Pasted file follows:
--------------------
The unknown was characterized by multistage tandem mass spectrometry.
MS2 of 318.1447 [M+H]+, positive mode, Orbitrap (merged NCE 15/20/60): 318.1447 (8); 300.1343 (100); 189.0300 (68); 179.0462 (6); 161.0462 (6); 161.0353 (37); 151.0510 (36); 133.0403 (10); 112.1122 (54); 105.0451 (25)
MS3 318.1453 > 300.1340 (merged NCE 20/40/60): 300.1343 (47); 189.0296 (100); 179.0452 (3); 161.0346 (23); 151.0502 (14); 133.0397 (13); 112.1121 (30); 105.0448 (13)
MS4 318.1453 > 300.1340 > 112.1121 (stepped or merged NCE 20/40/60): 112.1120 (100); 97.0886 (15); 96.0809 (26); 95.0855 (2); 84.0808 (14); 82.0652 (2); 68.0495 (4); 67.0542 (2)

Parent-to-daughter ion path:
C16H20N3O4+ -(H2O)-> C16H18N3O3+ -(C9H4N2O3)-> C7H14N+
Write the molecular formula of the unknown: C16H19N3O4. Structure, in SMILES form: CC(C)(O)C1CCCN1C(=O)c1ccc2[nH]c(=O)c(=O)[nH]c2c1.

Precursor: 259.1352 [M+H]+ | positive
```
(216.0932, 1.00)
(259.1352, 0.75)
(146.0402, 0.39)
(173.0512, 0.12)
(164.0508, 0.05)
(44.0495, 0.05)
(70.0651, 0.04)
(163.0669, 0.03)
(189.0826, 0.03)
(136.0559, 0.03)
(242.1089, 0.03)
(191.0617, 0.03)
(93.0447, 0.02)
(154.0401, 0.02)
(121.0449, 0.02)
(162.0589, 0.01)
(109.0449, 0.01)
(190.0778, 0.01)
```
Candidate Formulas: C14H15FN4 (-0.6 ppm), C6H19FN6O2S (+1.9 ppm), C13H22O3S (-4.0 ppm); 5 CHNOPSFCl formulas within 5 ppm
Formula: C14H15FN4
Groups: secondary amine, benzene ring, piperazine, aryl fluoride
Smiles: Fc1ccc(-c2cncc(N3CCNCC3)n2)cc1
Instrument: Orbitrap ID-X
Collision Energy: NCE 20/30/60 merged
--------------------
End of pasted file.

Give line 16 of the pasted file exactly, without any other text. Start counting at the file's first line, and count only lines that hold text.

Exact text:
(70.0651, 0.04)